From “Ant-Man’s” groovy 60’s spy hijinks to the retro 70’s and 80’s eccentricity of “Deadpool” and “Thor Ragnarok,” Marvel Movies have certainly allowed some interesting takes on the superhero scoring standard – which today usually means a big, old-school orchestra joined at the caped hip with pop-friendly electronic rhythm. But if Marvel’s unrivaled success in their domain has come from playing a different tune, perhaps no soundtrack entry in this hit fiefdom has gone as powerfully off-field as the African sound that Swedish-born composer Ludwig Göransson has magnificently captured with “Black Panther.”
Where many attempts at musically conveying the Dark Continent have now become a clichéd singer on the ethnic drum savannah, Göransson’s soundtrack for Marvel’s most critically acclaimed film yet is the real street deal for the imagined kingdom of Wakanda and their black-suited ruler T’Challa. It’s a land, and character where ancient nobility meet high tech. Chanting voices, furious drumming and echoing wind instruments bring a raw, primal power to “Black Panther,” musical authenticity that creates a costumed, avenging animal totem on the prowl. Percussion and howling, grunting singers play action and nobility where a symphony otherwise might to thrillingly naturalistic effect. Given his Grammy-nominated production chops in the world of urban beats for the likes of Donald Glover’s Childish Gambino, Haim and Chance the Rapper, “Panther” is just at home in the world of black grooves.
But then, this is a comic book movie score after all. And Göransson knows what that audience digs by bringing on beyond-mighty orchestral excitement, creating a fusion of brass muscle, future rhythm and rich string emotion for a hybrid genre score unlike any other, melody and primal percussion joining with gee-whiz thrills that satisfy fanboys and socially conscious, authenticity demanding listeners with equal, thrilling measure. Sure “Black Panther” might not be the O.G. black superhero film or score, but it’s hard to imagine either before this landmark.
“Black Panther” hits a new high for the collaboration between Göransson and filmmaker Ryan Coogler. First meeting at UCLA, Göransson brought a muted, alternative approach to Coogler’s debut “Fruitvale Station,” an understated approach that made its depiction of police brutality all the more devastating. The simmering anger was made palpable with the triumphant punches of “Creed,” Coogler’s excellent entry in the “Rocky” franchise that brought out a new orchestral power from Göransson, allowing him to hit with Apollo’s son in a way that played a black vibe while being in the spirit of Bill Conti’s iconic score, brilliantly dancing in the ring with the new soundtrack’s take on “Gonna Fly Now.” Now Göransson fearlessly takes on another iconic pop culture figure, leaping with T’Challa and his kingdom with an assurance that makes this innovative composer to the Wakandan musical throne born.
As a kid in Sweden, what was your exposure to film scores like, and were there any scores that particularly inspired you? Could you see a future as a composer, even back then?
I probably didn’t understand at the time, because I was a small child, but Danny Elfman’s “Edward Scissorhands” really got to me emotionally. It was only when I was twelve that I truly understood that it was the music that really drew me into the movie. And that’s when I discovered film scores. I went from “Edward’ to “The Nightmare Before Christmas” and then onto the John Williams scores. When I was in high school, I got the impression that if you actually worked as a film composer, then you could get to write in all different kinds of genres. But I didn’t know how to go about getting a job like that.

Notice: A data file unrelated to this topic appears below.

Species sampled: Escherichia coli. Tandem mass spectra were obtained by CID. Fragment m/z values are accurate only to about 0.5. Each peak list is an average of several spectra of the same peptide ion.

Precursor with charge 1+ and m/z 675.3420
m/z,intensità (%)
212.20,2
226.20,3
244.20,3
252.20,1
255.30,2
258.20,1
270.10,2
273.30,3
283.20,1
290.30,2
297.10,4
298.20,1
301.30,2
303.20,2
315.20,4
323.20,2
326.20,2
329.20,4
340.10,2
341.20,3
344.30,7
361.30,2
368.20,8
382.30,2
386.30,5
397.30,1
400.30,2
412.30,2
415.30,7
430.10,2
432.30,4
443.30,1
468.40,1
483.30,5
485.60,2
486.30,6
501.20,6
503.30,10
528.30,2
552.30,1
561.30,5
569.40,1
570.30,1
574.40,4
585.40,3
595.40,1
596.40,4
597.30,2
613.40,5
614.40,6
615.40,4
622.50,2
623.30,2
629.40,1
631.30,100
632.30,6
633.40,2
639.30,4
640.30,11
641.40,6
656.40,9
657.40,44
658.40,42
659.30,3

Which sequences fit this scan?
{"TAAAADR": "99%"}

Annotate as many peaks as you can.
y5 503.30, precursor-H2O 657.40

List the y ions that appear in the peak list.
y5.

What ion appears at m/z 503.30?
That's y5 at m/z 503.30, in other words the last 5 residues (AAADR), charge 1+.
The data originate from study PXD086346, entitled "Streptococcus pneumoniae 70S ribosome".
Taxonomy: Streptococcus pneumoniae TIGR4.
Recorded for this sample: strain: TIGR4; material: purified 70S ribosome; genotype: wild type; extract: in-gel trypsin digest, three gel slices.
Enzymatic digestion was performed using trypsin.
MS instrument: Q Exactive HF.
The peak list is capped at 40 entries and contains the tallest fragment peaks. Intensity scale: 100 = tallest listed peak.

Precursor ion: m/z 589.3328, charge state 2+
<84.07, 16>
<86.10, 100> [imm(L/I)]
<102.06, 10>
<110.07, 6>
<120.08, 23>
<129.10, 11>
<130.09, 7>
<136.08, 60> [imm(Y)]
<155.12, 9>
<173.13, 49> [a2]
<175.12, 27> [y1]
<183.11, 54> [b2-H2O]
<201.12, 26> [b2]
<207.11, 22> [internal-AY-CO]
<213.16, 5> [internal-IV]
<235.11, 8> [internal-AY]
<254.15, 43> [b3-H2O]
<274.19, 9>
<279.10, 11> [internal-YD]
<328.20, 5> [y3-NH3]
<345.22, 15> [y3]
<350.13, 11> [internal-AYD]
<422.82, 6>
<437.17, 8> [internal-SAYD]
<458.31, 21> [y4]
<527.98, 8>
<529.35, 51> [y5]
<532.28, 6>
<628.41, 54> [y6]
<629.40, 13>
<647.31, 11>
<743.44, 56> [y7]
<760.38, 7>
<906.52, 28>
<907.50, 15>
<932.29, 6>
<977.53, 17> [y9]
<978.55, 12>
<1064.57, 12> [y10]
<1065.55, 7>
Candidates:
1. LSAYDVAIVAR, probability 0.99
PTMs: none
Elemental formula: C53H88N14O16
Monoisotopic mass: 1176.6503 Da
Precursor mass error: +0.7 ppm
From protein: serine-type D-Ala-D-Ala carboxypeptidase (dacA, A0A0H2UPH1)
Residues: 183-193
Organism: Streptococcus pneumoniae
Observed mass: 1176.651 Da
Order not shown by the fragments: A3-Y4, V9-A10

How did you first meet Ryan Coogler?
Ryan’s from Oakland, and we both met at the University of Southern California. I was a music major, and he was a film major. I had just moved from Sweden, and our backgrounds were extremely different. But as soon as we met, Ryan just started telling me about his favorite Swedish bands! And I was like, “How do you know about all of these Swedish artists?” So the start of our collaboration was this friendship.
Your first major score was with Ryan for “Fruitvale Station.” It’s a subtle score for a brutal instance of police brutality. Why did you choose to downplay your approach, and how do you think the film helped you establish an enduring creative relationship with Ryan?
Ryan and I had done two student movies before “Fruitvale Stations,” and both were extremely realistic. They didn’t need a lot of music. The first cut of “Fruitvale Station” was exactly the same. I told him that I didn’t think it needed any music at all. We ended up just experimenting and putting score in different spots. From the very beginning, Ryan told me how he wanted the sound of the BART train to be a character in the movie. I said, “Well, if you want that sound, let’s try to sample it and bring it into the musical world.” It ended up coming in and out of the score to make the film even more uneasy and unsettling.
Even before “Black Panther” came along, you both worked on another iconic character with Rocky Balboa for “Creed.” What was it like for you to come up with a truthful urban vibe for Apollo’s son, but yet so wonderfully integrate the Bill Conti sound as well as the song “Gonna Fly Now?”
It was difficult. Here you have this iconic music for Rocky. And now here comes a 28-year-old filmmaker and a 29 year-old composer. We were just hungry to create something new, and this story was completely different from the other “Rocky” films. Right from the very beginning, Ryan was like, “Let’s just focus on creating something new.” It wasn’t in his mind that we needed to pay musical homage, or use any of the original themes. It was a really creative way of starting that score with a blank slate like that. Then as the movie and character grew on us, it was just natural to put in some of the old, original themes, especially for Rocky and also the special moment at the very end, where Creed stands up. You really needed to give the audience a musical payoff there that they’d been waiting for.
I think a lot of people hear the “Creed” score and think that it pays homage to Bill Conti. But I think the way of using a jazz tonality language worked in a way that made the score feel fresh. So, for me, the sound that we eventually ended up with on “Creed” was nostalgic, but also new in the same way. Ryan and I were both very happy with that.
Even though you’ve been doing “serious” scores, you’ve also in the meantime done a bunch of straight-ahead comedies and TV shows like “Central Intelligence,” “We’re the Millers” and “New Girl.” Is it fun to take that “lighter” break?